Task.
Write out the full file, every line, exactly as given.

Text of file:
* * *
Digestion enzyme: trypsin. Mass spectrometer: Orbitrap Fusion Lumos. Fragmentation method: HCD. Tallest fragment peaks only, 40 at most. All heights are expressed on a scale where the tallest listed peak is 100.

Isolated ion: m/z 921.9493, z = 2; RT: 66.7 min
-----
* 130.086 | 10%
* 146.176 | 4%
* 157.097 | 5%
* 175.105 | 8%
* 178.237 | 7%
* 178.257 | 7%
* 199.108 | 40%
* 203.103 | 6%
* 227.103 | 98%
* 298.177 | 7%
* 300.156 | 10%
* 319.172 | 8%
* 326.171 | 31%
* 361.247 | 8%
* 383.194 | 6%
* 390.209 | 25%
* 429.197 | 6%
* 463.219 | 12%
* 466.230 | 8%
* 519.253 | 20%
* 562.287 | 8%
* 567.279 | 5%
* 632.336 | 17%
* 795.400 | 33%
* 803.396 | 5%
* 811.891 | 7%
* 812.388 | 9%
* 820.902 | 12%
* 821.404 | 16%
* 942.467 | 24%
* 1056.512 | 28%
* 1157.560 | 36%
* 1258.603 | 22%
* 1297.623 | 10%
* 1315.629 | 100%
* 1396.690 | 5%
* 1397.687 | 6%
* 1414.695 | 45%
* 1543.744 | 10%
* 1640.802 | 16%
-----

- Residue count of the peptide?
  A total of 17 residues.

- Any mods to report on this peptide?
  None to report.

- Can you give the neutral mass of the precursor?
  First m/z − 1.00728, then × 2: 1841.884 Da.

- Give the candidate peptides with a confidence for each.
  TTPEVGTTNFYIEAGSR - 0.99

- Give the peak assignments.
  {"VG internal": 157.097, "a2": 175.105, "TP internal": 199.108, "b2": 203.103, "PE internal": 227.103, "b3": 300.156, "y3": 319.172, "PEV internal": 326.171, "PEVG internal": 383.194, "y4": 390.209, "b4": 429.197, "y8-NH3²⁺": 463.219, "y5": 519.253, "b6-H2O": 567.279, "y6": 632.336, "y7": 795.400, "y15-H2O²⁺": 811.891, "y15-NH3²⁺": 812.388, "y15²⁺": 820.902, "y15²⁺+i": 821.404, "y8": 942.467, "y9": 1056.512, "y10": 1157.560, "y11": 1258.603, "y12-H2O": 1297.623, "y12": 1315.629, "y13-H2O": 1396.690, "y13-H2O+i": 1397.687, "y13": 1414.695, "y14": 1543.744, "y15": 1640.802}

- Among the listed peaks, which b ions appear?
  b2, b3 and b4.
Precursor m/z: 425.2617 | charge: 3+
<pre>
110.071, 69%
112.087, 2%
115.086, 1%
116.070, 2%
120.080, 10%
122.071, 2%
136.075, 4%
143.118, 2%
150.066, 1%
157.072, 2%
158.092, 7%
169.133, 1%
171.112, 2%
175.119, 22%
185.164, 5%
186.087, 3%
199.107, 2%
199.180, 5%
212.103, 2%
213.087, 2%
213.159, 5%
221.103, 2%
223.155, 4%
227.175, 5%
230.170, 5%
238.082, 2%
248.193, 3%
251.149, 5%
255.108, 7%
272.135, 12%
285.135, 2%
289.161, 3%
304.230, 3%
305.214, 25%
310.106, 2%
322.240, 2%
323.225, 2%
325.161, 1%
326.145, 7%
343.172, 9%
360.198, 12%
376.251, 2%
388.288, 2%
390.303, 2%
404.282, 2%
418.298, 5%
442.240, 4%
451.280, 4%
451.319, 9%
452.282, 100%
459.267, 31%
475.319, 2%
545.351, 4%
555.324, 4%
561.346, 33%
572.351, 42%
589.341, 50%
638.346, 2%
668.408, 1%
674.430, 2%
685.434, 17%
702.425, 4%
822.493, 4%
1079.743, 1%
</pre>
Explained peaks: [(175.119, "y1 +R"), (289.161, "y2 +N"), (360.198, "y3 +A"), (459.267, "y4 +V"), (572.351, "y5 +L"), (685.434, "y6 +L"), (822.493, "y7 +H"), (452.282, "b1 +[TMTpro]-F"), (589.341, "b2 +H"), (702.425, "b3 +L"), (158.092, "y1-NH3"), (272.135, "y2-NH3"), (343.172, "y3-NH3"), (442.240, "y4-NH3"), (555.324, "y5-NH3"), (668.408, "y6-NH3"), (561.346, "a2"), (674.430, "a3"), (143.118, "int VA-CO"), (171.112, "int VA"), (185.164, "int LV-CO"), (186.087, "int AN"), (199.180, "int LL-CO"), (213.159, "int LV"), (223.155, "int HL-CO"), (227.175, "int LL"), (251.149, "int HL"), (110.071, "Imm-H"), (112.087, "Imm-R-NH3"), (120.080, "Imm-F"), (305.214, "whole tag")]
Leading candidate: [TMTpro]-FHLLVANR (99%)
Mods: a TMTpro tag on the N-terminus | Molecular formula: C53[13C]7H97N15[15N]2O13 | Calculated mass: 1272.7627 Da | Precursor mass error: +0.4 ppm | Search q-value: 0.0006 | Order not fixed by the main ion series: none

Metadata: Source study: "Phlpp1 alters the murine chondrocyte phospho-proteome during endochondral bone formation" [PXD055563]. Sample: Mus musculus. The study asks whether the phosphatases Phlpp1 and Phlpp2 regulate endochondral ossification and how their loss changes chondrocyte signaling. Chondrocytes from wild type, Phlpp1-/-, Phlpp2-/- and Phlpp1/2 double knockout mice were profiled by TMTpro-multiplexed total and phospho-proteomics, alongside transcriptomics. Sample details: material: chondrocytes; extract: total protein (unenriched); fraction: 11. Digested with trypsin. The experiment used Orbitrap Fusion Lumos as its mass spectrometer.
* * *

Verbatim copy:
Digestion enzyme: trypsin. Mass spectrometer: Orbitrap Fusion Lumos. Fragmentation method: HCD. Tallest fragment peaks only, 40 at most. All heights are expressed on a scale where the tallest listed peak is 100.

Isolated ion: m/z 921.9493, z = 2; RT: 66.7 min
-----
* 130.086 | 10%
* 146.176 | 4%
* 157.097 | 5%
* 175.105 | 8%
* 178.237 | 7%
* 178.257 | 7%
* 199.108 | 40%
* 203.103 | 6%
* 227.103 | 98%
* 298.177 | 7%
* 300.156 | 10%
* 319.172 | 8%
* 326.171 | 31%
* 361.247 | 8%
* 383.194 | 6%
* 390.209 | 25%
* 429.197 | 6%
* 463.219 | 12%
* 466.230 | 8%
* 519.253 | 20%
* 562.287 | 8%
* 567.279 | 5%
* 632.336 | 17%
* 795.400 | 33%
* 803.396 | 5%
* 811.891 | 7%
* 812.388 | 9%
* 820.902 | 12%
* 821.404 | 16%
* 942.467 | 24%
* 1056.512 | 28%
* 1157.560 | 36%
* 1258.603 | 22%
* 1297.623 | 10%
* 1315.629 | 100%
* 1396.690 | 5%
* 1397.687 | 6%
* 1414.695 | 45%
* 1543.744 | 10%
* 1640.802 | 16%
-----

- Residue count of the peptide?
  A total of 17 residues.

- Any mods to report on this peptide?
  None to report.

- Can you give the neutral mass of the precursor?
  First m/z − 1.00728, then × 2: 1841.884 Da.

- Give the candidate peptides with a confidence for each.
  TTPEVGTTNFYIEAGSR - 0.99

- Give the peak assignments.
  {"VG internal": 157.097, "a2": 175.105, "TP internal": 199.108, "b2": 203.103, "PE internal": 227.103, "b3": 300.156, "y3": 319.172, "PEV internal": 326.171, "PEVG internal": 383.194, "y4": 390.209, "b4": 429.197, "y8-NH3²⁺": 463.219, "y5": 519.253, "b6-H2O": 567.279, "y6": 632.336, "y7": 795.400, "y15-H2O²⁺": 811.891, "y15-NH3²⁺": 812.388, "y15²⁺": 820.902, "y15²⁺+i": 821.404, "y8": 942.467, "y9": 1056.512, "y10": 1157.560, "y11": 1258.603, "y12-H2O": 1297.623, "y12": 1315.629, "y13-H2O": 1396.690, "y13-H2O+i": 1397.687, "y13": 1414.695, "y14": 1543.744, "y15": 1640.802}

- Among the listed peaks, which b ions appear?
  b2, b3 and b4.
Precursor m/z: 425.2617 | charge: 3+
<pre>
110.071, 69%
112.087, 2%
115.086, 1%
116.070, 2%
120.080, 10%
122.071, 2%
136.075, 4%
143.118, 2%
150.066, 1%
157.072, 2%
158.092, 7%
169.133, 1%
171.112, 2%
175.119, 22%
185.164, 5%
186.087, 3%
199.107, 2%
199.180, 5%
212.103, 2%
213.087, 2%
213.159, 5%
221.103, 2%
223.155, 4%
227.175, 5%
230.170, 5%
238.082, 2%
248.193, 3%
251.149, 5%
255.108, 7%
272.135, 12%
285.135, 2%
289.161, 3%
304.230, 3%
305.214, 25%
310.106, 2%
322.240, 2%
323.225, 2%
325.161, 1%
326.145, 7%
343.172, 9%
360.198, 12%
376.251, 2%
388.288, 2%
390.303, 2%
404.282, 2%
418.298, 5%
442.240, 4%
451.280, 4%
451.319, 9%
452.282, 100%
459.267, 31%
475.319, 2%
545.351, 4%
555.324, 4%
561.346, 33%
572.351, 42%
589.341, 50%
638.346, 2%
668.408, 1%
674.430, 2%
685.434, 17%
702.425, 4%
822.493, 4%
1079.743, 1%
</pre>
Explained peaks: [(175.119, "y1 +R"), (289.161, "y2 +N"), (360.198, "y3 +A"), (459.267, "y4 +V"), (572.351, "y5 +L"), (685.434, "y6 +L"), (822.493, "y7 +H"), (452.282, "b1 +[TMTpro]-F"), (589.341, "b2 +H"), (702.425, "b3 +L"), (158.092, "y1-NH3"), (272.135, "y2-NH3"), (343.172, "y3-NH3"), (442.240, "y4-NH3"), (555.324, "y5-NH3"), (668.408, "y6-NH3"), (561.346, "a2"), (674.430, "a3"), (143.118, "int VA-CO"), (171.112, "int VA"), (185.164, "int LV-CO"), (186.087, "int AN"), (199.180, "int LL-CO"), (213.159, "int LV"), (223.155, "int HL-CO"), (227.175, "int LL"), (251.149, "int HL"), (110.071, "Imm-H"), (112.087, "Imm-R-NH3"), (120.080, "Imm-F"), (305.214, "whole tag")]
Leading candidate: [TMTpro]-FHLLVANR (99%)
Mods: a TMTpro tag on the N-terminus | Molecular formula: C53[13C]7H97N15[15N]2O13 | Calculated mass: 1272.7627 Da | Precursor mass error: +0.4 ppm | Search q-value: 0.0006 | Order not fixed by the main ion series: none

Metadata: Source study: "Phlpp1 alters the murine chondrocyte phospho-proteome during endochondral bone formation" [PXD055563]. Sample: Mus musculus. The study asks whether the phosphatases Phlpp1 and Phlpp2 regulate endochondral ossification and how their loss changes chondrocyte signaling. Chondrocytes from wild type, Phlpp1-/-, Phlpp2-/- and Phlpp1/2 double knockout mice were profiled by TMTpro-multiplexed total and phospho-proteomics, alongside transcriptomics. Sample details: material: chondrocytes; extract: total protein (unenriched); fraction: 11. Digested with trypsin. The experiment used Orbitrap Fusion Lumos as its mass spectrometer.